All communication via MQTT is handled by the brilliant library/framework called Homie. I am using version 2 which is extremely well documented. I let the ESP wake up, take it’s readings and then go to sleep for 2 minutes before the next reading.
I have simplified the main sketch by making a generic sensor class. All sensors are based on this class. It has the following features:
- A setup method that prepares the sensor. It has a state machine that keeps track of if the sensor is warmed up, if data is read and if they have been sent via MQTT.
- It has a readValue method that can be overloaded to provide data or the putValue method can be called if this sensor is not used inherited
- A handle method that should be called as often as possible from main loop. It updates the state machine
There is also a logging class that can be configured to display the wanted level of information through the serial interface. This is used extensivly around the entire sketch for easier debugging and documentation. Log level is set in Logging.h.
Each local sensor (connected directly to the ESP) has its own class for collecting data and sending it to the generic sensor class for reporting.
Each remote sensor (on the Pro Mini) has it’s own instance of the generic sensor class.
These libraries are neded for communicating with the local sensors:
- Adafruit BMP085 Library by Adafruit
- Adafruit CCS811 Library by Adafruit
- SparkFun TSL2561 by Mike Grusin@SparkFun Electronics
My entire code for the ESP8266 can be found on github here.
Arduino Pro Mini slave
The microcontroller handles some sensors and lets the ESP master pull them via I2C. Every two minutes the slave wakes up the ESP master for it to pull/send the readings.
The microcontroller works as an I2C slave. It stops sampling every two minutes and wakes up the master. It now listens for a one byte command from the master. Depending on the command it sends the respective data (eg. M=max volume, R=rms volume etc).
All values are floats. The master expects this
The microphone class is setting up the ADC in free running mode. This means that I am not using the standard Arduino AnalogRead() function! Big part of the code was borrowed from a great article by Arik Yavilevich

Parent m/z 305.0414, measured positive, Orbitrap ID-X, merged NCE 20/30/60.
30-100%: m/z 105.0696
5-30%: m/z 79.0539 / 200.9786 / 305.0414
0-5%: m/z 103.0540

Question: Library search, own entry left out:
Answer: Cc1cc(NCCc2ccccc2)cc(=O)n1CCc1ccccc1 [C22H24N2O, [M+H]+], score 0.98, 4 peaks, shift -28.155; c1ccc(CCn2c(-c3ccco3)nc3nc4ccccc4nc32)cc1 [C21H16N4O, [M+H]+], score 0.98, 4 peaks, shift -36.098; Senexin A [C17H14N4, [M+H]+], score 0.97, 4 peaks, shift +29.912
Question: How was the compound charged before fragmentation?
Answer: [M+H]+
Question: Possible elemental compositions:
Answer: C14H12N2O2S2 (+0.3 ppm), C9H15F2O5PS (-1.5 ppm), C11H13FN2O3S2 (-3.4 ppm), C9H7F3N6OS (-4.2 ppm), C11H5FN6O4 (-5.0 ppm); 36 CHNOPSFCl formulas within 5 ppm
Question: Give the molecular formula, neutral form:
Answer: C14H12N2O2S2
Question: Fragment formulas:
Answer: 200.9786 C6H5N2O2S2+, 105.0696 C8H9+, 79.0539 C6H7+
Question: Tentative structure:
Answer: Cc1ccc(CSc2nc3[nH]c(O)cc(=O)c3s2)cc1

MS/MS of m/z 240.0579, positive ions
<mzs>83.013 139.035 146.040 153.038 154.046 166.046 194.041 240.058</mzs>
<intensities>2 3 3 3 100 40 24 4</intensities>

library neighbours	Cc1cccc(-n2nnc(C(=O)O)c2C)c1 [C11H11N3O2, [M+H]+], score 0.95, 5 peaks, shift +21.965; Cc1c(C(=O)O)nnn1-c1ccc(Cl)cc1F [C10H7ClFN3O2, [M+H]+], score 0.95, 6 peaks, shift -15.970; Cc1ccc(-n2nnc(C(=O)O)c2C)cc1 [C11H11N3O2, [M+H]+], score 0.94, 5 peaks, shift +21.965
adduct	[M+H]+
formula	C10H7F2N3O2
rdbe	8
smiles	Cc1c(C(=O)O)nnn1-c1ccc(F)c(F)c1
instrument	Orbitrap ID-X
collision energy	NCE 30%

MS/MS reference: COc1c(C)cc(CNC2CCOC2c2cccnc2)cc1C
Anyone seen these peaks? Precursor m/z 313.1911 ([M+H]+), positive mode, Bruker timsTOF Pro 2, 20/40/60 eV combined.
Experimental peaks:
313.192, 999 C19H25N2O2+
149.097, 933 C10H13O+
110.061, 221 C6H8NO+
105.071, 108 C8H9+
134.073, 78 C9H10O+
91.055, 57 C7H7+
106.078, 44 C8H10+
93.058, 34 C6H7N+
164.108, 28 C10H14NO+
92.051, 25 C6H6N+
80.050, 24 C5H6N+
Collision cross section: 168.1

I changed the ADC prescaler divider so that it samples at 19,2 khz. This allows for measuring frequencies up to about 10khz.
The microphone is sampled in 100ms bursts. In this period nothing else is handled in the main loop. All these burst samples are accumulated and averaged when polled for data.
The PPD42 sensor is read by looking at the time it’s data pin is low. I have seen many busy-waiting examples on the internet, but decided to do my own interrupt driven version.
Originally I had the sensor on the ESP, but I was seeing many glitches. Maybe the onewire timings was disturbed by the wifi handling. I moved it to the slave, and now i get 99.9% good readings. I don’t like this sensor and it will later be replaced with the SI7021 that is I2C enabled.
These libraries are neded to talk to the sensors:
- DHT sensor library by Adafruit
My entire code for the Arduino Pro Mini can be found on github here.
I first started out with a design where master and slave was communication over I2C. I then decided to go for a solution where they communicated over SPI
I had a suspicion that the ESP SPI slave library I found was a bit unstable. It didn’t seem to run for more that 12 hours before my ESP restarted 🙁
I got another CO2 sensor for testing and put it on my AtMega in the beginning. It gave me a lot of headaches because it’s extremely noisy on the power supply. Whenever I added it to my circuit, my dust sensor readings went crazy.
After borrowing a scope i saw that it yanked my powersupply up/down 500 mV when it did a CO2 reading! Even with a 1000uF capacitor it still jumped 100mV which is too much for the PPD42 sensor.
I abandoned the sensor because the CCS811 seems better anyway. If you want my old code you can look here.
In part 4 I will tell little about the server side setup….